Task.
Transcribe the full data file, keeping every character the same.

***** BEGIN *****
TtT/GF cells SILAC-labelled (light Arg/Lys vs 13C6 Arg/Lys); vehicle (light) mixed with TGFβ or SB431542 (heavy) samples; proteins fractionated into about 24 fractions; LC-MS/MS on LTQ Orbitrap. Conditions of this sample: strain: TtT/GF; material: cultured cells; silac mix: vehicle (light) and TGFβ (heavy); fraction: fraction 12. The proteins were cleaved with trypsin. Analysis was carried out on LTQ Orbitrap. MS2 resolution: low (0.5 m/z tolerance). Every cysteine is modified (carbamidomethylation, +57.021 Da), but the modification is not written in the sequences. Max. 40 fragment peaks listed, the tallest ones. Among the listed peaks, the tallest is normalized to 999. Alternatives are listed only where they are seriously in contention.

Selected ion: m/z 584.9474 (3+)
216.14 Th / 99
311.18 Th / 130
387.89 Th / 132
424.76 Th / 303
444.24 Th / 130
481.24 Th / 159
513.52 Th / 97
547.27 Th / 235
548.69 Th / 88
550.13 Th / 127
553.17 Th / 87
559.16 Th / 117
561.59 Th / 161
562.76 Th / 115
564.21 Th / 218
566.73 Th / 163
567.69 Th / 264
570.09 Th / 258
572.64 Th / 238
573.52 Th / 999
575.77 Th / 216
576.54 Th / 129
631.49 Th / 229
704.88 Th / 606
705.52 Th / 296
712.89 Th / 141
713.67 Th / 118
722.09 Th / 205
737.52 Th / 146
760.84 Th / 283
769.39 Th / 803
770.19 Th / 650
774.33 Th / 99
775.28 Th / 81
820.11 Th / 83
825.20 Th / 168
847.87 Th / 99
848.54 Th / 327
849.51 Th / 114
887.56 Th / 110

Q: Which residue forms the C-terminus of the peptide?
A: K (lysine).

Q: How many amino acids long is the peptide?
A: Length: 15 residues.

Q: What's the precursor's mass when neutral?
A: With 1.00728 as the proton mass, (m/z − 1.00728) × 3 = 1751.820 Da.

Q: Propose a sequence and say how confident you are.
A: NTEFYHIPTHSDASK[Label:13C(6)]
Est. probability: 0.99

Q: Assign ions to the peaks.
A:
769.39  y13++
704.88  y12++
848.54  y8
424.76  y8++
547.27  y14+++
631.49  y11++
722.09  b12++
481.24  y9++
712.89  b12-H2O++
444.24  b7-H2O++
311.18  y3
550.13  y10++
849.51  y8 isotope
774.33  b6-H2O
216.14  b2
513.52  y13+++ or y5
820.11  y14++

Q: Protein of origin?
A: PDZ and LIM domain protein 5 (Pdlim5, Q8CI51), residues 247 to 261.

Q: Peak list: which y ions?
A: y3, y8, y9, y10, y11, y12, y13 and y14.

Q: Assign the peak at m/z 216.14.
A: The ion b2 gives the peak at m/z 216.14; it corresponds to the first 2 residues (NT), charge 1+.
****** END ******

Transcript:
TtT/GF cells SILAC-labelled (light Arg/Lys vs 13C6 Arg/Lys); vehicle (light) mixed with TGFβ or SB431542 (heavy) samples; proteins fractionated into about 24 fractions; LC-MS/MS on LTQ Orbitrap. Conditions of this sample: strain: TtT/GF; material: cultured cells; silac mix: vehicle (light) and TGFβ (heavy); fraction: fraction 12. The proteins were cleaved with trypsin. Analysis was carried out on LTQ Orbitrap. MS2 resolution: low (0.5 m/z tolerance). Every cysteine is modified (carbamidomethylation, +57.021 Da), but the modification is not written in the sequences. Max. 40 fragment peaks listed, the tallest ones. Among the listed peaks, the tallest is normalized to 999. Alternatives are listed only where they are seriously in contention.

Selected ion: m/z 584.9474 (3+)
216.14 Th / 99
311.18 Th / 130
387.89 Th / 132
424.76 Th / 303
444.24 Th / 130
481.24 Th / 159
513.52 Th / 97
547.27 Th / 235
548.69 Th / 88
550.13 Th / 127
553.17 Th / 87
559.16 Th / 117
561.59 Th / 161
562.76 Th / 115
564.21 Th / 218
566.73 Th / 163
567.69 Th / 264
570.09 Th / 258
572.64 Th / 238
573.52 Th / 999
575.77 Th / 216
576.54 Th / 129
631.49 Th / 229
704.88 Th / 606
705.52 Th / 296
712.89 Th / 141
713.67 Th / 118
722.09 Th / 205
737.52 Th / 146
760.84 Th / 283
769.39 Th / 803
770.19 Th / 650
774.33 Th / 99
775.28 Th / 81
820.11 Th / 83
825.20 Th / 168
847.87 Th / 99
848.54 Th / 327
849.51 Th / 114
887.56 Th / 110

Q: Which residue forms the C-terminus of the peptide?
A: K (lysine).

Q: How many amino acids long is the peptide?
A: Length: 15 residues.

Q: What's the precursor's mass when neutral?
A: With 1.00728 as the proton mass, (m/z − 1.00728) × 3 = 1751.820 Da.

Q: Propose a sequence and say how confident you are.
A: NTEFYHIPTHSDASK[Label:13C(6)]
Est. probability: 0.99

Q: Assign ions to the peaks.
A:
769.39  y13++
704.88  y12++
848.54  y8
424.76  y8++
547.27  y14+++
631.49  y11++
722.09  b12++
481.24  y9++
712.89  b12-H2O++
444.24  b7-H2O++
311.18  y3
550.13  y10++
849.51  y8 isotope
774.33  b6-H2O
216.14  b2
513.52  y13+++ or y5
820.11  y14++

Q: Protein of origin?
A: PDZ and LIM domain protein 5 (Pdlim5, Q8CI51), residues 247 to 261.

Q: Peak list: which y ions?
A: y3, y8, y9, y10, y11, y12, y13 and y14.

Q: Assign the peak at m/z 216.14.
A: The ion b2 gives the peak at m/z 216.14; it corresponds to the first 2 residues (NT), charge 1+.